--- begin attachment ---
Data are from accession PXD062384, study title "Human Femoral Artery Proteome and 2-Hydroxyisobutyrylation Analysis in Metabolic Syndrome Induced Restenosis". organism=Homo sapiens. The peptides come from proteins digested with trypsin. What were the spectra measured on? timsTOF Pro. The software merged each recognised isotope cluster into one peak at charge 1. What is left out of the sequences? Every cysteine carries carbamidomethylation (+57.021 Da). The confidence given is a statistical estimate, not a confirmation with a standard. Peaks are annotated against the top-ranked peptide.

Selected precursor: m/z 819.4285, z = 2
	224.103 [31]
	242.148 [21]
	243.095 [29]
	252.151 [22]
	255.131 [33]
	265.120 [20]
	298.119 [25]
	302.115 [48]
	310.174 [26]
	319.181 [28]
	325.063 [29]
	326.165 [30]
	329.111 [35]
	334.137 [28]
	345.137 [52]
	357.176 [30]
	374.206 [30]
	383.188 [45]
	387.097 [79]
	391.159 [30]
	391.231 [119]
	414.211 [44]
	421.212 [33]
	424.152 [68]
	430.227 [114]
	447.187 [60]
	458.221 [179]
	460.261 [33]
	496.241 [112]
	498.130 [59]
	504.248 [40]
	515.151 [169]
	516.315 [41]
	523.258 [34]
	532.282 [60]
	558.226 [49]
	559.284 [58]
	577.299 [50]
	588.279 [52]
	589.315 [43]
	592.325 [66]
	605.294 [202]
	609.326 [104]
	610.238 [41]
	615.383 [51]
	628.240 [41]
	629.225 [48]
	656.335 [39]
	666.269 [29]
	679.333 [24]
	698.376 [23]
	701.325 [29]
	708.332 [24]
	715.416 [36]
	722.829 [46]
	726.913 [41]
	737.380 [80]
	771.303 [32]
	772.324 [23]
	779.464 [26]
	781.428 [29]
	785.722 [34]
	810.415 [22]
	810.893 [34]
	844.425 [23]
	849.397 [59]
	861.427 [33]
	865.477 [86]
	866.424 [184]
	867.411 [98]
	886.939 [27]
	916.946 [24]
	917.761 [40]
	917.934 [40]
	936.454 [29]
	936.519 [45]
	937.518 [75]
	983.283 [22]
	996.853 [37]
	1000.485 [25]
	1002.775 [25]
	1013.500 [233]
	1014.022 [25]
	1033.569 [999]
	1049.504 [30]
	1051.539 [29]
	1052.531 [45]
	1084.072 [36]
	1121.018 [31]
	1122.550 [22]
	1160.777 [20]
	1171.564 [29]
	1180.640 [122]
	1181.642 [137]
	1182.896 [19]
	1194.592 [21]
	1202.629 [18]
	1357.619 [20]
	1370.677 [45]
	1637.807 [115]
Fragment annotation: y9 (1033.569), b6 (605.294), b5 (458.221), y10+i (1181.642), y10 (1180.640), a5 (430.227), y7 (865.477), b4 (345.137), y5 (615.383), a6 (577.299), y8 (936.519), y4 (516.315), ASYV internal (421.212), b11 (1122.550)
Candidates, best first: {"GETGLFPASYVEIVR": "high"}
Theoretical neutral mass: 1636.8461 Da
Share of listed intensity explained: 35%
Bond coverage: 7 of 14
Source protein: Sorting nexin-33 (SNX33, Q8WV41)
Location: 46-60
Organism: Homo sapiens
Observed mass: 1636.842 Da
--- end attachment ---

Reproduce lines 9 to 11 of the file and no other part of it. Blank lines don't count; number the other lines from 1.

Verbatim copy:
	298.119 [25]
	302.115 [48]
	310.174 [26]